The Truth About Garden Remedies: What Works, What Doesn’t, and Why by Jeff Gillman is certainly worth keeping on your bookshelf. The book is a terrific guide in regards to “what not to do” in the garden. Examining old wives tales that have been passed on from gardener to gardener over the generations, Jeff tells us what works and what doesn’t.
With a rating system of one to five flowers, Jeff examines everything from using beer to trap slugs & snails (four flowers) to hydrogels for water retention (a whopping don’t-waste-your-money- one flower). His testing and research on why these make your own garden products don’t work is excellent. He does, however, seem to be a little biased against organic controls in general. I find his testing on actual organic products that might work to be almost non-existent. Instead he merely leaves it up to the gardener to figure out. Still, knowing which concoctions might actually hurt my garden more than help and how not to waste my money is definitely worth the purchase price of the book.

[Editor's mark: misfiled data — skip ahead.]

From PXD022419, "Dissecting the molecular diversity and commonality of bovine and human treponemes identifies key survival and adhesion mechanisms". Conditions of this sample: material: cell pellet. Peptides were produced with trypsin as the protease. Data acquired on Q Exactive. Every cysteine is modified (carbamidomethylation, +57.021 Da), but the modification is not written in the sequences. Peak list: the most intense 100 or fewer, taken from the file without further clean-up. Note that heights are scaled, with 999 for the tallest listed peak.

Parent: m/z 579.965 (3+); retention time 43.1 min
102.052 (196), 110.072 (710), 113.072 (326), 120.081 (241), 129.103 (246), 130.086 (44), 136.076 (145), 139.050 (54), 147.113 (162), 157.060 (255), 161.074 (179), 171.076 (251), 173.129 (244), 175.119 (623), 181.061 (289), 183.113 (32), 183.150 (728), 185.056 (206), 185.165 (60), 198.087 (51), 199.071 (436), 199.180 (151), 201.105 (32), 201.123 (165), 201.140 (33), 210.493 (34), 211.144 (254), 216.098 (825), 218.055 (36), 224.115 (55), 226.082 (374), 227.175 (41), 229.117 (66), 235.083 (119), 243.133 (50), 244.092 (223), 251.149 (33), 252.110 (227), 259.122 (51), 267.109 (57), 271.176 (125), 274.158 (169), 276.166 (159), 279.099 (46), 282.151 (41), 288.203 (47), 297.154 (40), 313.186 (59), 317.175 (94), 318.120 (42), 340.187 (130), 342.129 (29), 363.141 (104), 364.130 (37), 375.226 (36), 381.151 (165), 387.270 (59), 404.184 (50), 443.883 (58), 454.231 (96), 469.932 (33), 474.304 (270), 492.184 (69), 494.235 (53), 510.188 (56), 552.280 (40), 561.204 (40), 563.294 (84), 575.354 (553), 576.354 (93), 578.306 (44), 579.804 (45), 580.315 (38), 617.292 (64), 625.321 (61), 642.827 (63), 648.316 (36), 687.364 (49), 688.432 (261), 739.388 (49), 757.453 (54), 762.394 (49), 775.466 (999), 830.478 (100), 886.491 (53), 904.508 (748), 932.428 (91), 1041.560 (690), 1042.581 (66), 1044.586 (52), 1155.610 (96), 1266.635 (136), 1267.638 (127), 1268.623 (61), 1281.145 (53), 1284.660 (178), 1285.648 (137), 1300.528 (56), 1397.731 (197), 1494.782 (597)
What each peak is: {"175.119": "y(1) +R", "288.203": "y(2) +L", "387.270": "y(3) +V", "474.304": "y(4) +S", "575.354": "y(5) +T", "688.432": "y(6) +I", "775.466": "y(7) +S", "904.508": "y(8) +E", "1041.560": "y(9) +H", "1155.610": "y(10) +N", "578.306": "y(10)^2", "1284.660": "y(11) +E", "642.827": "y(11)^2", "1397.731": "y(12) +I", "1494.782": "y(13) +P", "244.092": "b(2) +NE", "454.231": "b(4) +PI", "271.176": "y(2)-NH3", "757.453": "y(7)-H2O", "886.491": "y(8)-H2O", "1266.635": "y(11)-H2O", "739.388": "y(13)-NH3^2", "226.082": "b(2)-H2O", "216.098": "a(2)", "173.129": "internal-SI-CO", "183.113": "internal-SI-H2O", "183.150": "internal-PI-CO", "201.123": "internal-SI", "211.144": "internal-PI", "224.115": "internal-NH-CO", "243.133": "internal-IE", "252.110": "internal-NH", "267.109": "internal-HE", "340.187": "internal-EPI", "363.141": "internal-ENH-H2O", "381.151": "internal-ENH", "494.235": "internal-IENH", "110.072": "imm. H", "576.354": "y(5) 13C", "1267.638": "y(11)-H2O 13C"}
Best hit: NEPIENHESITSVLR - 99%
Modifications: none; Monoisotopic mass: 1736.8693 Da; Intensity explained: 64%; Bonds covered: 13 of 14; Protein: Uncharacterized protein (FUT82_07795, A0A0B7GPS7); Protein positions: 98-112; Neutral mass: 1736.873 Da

Despite all the technical information that needs to be conveyed in such a book, Jeff’s writing style is enjoyable and easy to read. Each section contains enough science to give us a basic understanding of what is going on and stops short of droning on and on until our eyes glaze over. Sprinklings of historical trivia (for example did you know that Forsythias were named after William Forsyth who served as King George III’s gardener?) keep the book from being dry.
Although I would have liked to seen more research done on which organics might work,The Truth About Garden Remedies: What Works, What Doesn’t, and Why is a good start. Jeff sums up my philosophy best in his final take home message with the following: “Even if you don’t remember what I’ve written about deer repellents, beer, tobacco, or baking soda, remember this take home message: Search for the why behind everything you do for your plants. Do not settle for unexplained recommendations.”
The Kat’s recommendation 3.5 fishes!